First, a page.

I think the issues that my family specifically struggles with, within my daughters school community are foreign to many people. I was reading the school statistics for my daughter’s school on MY SCHOOL, and 10% of students come from families from non-english speaking backgrounds (the school I attended in Sydney it was 71%).  It is fair to say that the school my daughter attends is culturally homogenous, and the issues she faces are as an Aboriginal person need to be pointed out to some people (parents, students, teachers and administrators alike). My partner and I have met with staff from school on several occasions to point out injustices and inequalities, and demand rectification. This says to me that that school, and the school community at large, have a long way to go to understand the true nature of egalitarianism and equality. This is a struggle that I anticipate will be endured by us for a long time. I do believe that the school will offer support, but unfortunately it can sometimes take 2 angry, emotional parents for outcomes to be actioned.

I would like to say that the community at large is empathetic and supportive… With all our Anti-Discrimination laws, Equal Employment Opportunities, Equal Rights Advocates, Public Service Commissions, Unions, Ombudsman’s, and Social Justice Advocates, one would be forgiven for thinking that minority groups are protected and defended. Unfortunately, I might be cynical from years [as a school counsellor] listening to children confess child abuse and neglect, or finding homes for homeless teens, or from trying to drum up support for pregnant teenagers, but I do feel that the community at large is less than supportive to many, many disadvantaged and destitute young people. I have often come home from a day at work grateful for what privilege my little family has, and I have tried to express to my children (at least thus far my eldest) that benevolence is what makes a heart big. I have often tried to explain to my daughter that other people have so much less than us (not just the material), and that the boorish opinions of others says more about them than it does us. I can recount many, many times I have met random strangers who have made ridiculous, ill-informed comments, and I think general ignorance is a sad (and common) reflection of our community. The issues we face, while important to us, pale in comparison to many other social issues faced by other disadvantaged members of the community.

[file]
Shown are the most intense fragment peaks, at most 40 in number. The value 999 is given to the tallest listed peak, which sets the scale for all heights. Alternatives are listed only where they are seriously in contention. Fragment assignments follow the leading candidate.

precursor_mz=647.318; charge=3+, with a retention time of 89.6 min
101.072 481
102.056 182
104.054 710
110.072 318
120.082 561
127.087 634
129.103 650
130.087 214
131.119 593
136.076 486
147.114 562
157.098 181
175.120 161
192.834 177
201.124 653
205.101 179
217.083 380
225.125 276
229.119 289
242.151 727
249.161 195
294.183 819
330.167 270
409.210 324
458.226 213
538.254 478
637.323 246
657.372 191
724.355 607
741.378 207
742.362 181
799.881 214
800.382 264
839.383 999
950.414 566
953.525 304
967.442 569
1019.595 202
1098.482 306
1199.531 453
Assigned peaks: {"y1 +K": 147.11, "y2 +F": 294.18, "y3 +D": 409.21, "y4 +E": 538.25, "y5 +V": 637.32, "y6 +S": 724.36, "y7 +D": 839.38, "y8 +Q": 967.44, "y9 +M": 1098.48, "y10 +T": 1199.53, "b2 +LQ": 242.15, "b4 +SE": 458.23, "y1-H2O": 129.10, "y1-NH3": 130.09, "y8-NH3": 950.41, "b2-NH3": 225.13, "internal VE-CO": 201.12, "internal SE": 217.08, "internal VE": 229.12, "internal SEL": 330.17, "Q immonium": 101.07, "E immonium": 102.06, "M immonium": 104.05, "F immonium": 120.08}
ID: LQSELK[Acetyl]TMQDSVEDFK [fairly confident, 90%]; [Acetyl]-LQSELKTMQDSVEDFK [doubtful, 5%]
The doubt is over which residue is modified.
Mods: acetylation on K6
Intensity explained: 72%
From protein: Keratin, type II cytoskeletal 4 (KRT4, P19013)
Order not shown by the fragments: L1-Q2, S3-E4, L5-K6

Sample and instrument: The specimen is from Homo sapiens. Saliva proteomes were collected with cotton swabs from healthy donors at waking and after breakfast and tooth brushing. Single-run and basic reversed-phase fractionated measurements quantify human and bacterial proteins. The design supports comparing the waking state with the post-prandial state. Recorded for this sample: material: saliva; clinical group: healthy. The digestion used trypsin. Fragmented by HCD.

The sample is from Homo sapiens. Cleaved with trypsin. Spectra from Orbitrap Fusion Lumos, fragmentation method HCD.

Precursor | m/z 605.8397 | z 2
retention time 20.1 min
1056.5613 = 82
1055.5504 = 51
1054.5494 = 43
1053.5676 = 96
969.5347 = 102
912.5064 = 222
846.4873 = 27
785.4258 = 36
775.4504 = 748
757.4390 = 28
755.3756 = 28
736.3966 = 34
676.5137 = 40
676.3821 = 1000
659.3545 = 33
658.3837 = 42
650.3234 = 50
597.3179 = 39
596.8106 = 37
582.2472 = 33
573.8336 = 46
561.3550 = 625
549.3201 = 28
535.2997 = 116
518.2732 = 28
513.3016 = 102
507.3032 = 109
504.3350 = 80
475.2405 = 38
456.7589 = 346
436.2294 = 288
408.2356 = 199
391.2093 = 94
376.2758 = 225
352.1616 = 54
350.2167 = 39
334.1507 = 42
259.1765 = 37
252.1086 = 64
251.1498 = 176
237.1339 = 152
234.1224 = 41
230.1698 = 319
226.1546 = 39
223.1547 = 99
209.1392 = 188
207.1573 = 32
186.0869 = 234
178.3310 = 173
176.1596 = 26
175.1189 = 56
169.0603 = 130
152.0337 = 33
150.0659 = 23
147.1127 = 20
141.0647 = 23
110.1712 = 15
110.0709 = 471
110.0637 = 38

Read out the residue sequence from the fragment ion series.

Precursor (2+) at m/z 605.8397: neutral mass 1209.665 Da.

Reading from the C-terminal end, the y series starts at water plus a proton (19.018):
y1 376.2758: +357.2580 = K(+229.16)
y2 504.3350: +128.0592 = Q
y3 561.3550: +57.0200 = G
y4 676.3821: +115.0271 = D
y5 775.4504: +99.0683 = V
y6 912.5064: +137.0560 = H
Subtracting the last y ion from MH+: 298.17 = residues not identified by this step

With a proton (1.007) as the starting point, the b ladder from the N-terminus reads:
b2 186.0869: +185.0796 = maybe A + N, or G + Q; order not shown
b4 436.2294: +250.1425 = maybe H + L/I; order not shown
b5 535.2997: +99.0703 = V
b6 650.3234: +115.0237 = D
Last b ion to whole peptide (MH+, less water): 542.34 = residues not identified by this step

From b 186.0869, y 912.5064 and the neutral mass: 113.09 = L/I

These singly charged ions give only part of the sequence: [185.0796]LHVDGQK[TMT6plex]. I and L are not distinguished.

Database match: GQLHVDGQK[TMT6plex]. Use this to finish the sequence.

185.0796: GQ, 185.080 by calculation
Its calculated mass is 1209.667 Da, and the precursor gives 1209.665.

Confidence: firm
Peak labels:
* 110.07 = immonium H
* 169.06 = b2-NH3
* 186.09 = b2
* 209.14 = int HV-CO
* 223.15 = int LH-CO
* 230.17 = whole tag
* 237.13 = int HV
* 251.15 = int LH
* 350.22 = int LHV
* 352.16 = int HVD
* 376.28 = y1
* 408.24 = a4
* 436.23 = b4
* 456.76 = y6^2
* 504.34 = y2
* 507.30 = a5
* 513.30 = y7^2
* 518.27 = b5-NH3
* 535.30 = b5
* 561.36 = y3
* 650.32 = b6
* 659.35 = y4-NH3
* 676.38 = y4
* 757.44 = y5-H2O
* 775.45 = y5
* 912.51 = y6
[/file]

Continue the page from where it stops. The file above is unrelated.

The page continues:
I do believe that there are good people everywhere, and I try to surround myself with them. Even if there are slender pickings sometimes… I encourage my daughter to see the good in people, and forgive those that attempt to resolve their mistakes.  She has made some wonderful friends, and I look forward to watching her life unfold. I hope my children seek to teach people understanding and acceptance just because they are wonderful, charming and endearing characters…


I hope you were all as blown away by Stella’s honesty as I was. I struggle in commenting on issues to do with race and culture – I don’t want to sound tokenistic or blasé but I know the strong pull I feel as a mum to right any wrongs done to my child and I’d imagine that Stella would have this amplified x1000…can’t believe this still happens

Thank you x


Join the conversation! 2 Comments

  1. What an honest and heart stirring interview. As a relatively new Mum I feel that huge pull to protect my son from the world and the ignorance of some people. It horrified me that this level of racism and lack of compassion still exists in our communities.

  2. Stella, I feel for you in your struggle against racism aimed at your daughter. I have grown up knowing some or other form or extent of it too. Keep at it, in your own way, talking to people about it as you are, and going out there and informing people about it. I say education, not ignorance, is bliss.
    I do wonder two things , though, if you can answer them for me.
    If you hadn’t been with an indigenous man, and had his children, do you think you would have felt the same about racism towards indigenous people, or any others?
    Also, how do your and your partner’s views and responses differ, say with regards to how your little girl is treated at school?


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Parenting, TSIB interviews